A recent joint study conducted by Backbase and International Data Corporation found that fintechs will be largely responsible for bridging the financial gap in the Philippines. Interestingly, more Filipinos are expected to show interest in digital financial transactions by 2025, with 75 percent of the total payments expected to be carried out electronically and 80 percent of customers registering with new accounts in financial institutions besides their primary banks.
Warren Platt, Founder and CEO of Venio, in an exclusive interview with International Finance, talks about the company’s efforts in boosting financial inclusion in the Philippines and expanding its market presence to other emerging markets.
What are the emerging markets that Venio is tapping into for expansion?
Venio’s initial launch took place in the Philippines, but we have plans for wider regional expansion in high growth emerging markets in Asia and Latin America. Mexico is also an attractive location where we are establishing contacts as there are many features of the Mexican retail landscape that are similar to what can be found in the Philippines. This is essentially Mexico’s network of small local ‘changarro’ stores which have a lot in common with the Philippines Sari-Sari convenience stores that Venio has leveraged as a key part of its redemption network.
This has helped our launch to become a success and made our mobile payments product accessible at a community level. Beyond Mexico, our strategy is to establish a presence in Colombia to deepen our relationships in Latin America followed by expanding our operational footprint in Malaysia and Thailand. These are ideal locations for nano credit loan facilities due to their underlying demographic trends and mobile penetration, in addition to the unmet market demand. Venio would be able to bring a lot of value and offer something special. We want to deliver social impact in places we operate.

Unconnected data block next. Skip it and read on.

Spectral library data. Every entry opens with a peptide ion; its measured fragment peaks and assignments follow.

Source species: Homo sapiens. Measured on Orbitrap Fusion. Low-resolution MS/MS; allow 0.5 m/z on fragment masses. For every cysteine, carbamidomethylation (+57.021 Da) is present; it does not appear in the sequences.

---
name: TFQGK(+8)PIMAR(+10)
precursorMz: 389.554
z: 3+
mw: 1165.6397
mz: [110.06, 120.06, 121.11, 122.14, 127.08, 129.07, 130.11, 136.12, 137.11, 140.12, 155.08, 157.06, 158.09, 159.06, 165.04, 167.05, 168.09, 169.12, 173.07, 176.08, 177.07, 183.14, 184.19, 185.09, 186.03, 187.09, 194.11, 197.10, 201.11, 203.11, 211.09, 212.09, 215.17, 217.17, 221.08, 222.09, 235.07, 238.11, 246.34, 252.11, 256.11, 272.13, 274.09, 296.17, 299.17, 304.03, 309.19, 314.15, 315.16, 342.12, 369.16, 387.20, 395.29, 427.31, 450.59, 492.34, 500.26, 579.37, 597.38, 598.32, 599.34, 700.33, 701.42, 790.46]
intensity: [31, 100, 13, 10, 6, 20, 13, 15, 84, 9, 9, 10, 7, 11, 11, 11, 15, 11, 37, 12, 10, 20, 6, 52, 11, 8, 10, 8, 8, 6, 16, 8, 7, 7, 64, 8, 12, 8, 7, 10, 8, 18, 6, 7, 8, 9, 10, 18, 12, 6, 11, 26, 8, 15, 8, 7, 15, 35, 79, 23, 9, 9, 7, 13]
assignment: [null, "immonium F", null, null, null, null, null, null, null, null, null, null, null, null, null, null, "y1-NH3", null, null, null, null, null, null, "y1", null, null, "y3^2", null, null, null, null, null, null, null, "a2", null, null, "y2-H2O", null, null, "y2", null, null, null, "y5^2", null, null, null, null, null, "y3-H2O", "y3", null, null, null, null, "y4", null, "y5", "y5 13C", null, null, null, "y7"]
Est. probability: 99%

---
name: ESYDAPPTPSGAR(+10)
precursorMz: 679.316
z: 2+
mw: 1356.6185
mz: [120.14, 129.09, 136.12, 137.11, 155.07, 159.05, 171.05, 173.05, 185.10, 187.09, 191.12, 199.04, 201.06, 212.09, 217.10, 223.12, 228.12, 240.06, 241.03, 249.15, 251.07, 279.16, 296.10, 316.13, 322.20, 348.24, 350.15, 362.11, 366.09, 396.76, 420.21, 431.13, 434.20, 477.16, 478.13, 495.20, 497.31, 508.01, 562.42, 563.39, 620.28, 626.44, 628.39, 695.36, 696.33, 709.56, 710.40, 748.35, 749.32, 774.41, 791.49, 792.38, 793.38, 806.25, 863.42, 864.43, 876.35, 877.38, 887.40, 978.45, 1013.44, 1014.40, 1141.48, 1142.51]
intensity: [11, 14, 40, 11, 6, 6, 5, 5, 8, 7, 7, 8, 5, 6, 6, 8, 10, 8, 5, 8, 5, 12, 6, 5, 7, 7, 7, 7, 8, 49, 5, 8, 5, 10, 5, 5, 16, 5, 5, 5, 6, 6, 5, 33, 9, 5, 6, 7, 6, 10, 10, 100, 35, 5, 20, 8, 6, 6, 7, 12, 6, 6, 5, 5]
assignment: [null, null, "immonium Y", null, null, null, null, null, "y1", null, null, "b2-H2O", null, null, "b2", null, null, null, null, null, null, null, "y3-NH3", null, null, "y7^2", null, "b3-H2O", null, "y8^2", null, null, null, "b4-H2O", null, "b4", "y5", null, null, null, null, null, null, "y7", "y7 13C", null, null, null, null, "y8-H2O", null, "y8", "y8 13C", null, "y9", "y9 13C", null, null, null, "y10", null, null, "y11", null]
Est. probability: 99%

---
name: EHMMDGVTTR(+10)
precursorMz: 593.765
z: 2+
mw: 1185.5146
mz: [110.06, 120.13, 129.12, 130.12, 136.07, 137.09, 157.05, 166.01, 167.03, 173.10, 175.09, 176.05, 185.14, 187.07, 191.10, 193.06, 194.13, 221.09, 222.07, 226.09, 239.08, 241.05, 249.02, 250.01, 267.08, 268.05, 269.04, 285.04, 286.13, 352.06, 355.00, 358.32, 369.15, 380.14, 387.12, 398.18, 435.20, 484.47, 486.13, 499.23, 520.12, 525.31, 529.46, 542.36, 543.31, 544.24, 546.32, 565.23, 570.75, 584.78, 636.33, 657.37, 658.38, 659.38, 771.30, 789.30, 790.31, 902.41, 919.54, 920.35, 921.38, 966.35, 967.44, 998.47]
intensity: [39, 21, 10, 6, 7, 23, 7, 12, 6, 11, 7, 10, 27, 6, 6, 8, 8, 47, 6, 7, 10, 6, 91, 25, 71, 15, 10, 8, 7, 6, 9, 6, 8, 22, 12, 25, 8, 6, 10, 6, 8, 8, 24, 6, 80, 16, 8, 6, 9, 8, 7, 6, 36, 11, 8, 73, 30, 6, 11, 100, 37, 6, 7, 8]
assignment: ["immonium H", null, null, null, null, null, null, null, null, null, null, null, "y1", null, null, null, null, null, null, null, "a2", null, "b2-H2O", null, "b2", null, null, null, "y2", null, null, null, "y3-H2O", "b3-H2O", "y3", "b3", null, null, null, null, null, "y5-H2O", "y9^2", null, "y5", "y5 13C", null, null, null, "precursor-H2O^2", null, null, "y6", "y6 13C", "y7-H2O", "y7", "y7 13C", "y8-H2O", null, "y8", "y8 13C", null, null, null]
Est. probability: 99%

How is Venio empowering the unbanked population in those emerging markets?
Financial inclusion is a key enabler in reducing poverty and boosting prosperity but a significant proportion of the world’s adult population do not have access to basic financial services. Asia, Latin America and Africa comprise less than 15 percent of the population having a bank account. That said, the unbanked population in the Philippines is much higher at 81 percent. An inability to access financial services on a daily basis is a barrier to upward mobility. It can set people on a path to failure and keep them moving in a vicious cycle of dependency where their only access to support is outside of the formal financial sector with unregulated lenders.
The lack of access to financial products and services implies limited access to credit. Inability to access credit can stop people from reaching their short and long-term goals. It can place them at a disadvantage while managing uncertain financial conditions. The Venio app is designed to encourage responsible lending and borrowing. In short, it will allow customers to build their own credit history by opening a gateway of financial services. In the first week of Venio’s operations, the app saw 10,000 downloads and there is a lot of demand for a platform that can boost financial inclusion. We are seeing the initial repayments and secondary loan payments continue to be greater than expected, showing that when done responsibly nano credit can really work for people.
Can you elaborate on Venio’s nano-credit facilities? What is its role toward the unbanked population in emerging markets amid the pandemic?
In the post-Covid era, financial inclusion must be ensured for the economic development of communities impacted by the pandemic. The cornerstone of our offering lies in boosting financial inclusion in communities. The pandemic has increased demand in small lines of credit for those excluded from the cashless world. We are seeking to extend the outreach of our services to people who have never really participated in traditional banking before and remain without access to bank accounts or credit cards. Our role is to provide the unbanked population with better financial services. The Venio app is a gateway to more advanced forms of financial support, especially for those building a credit profile for the first time.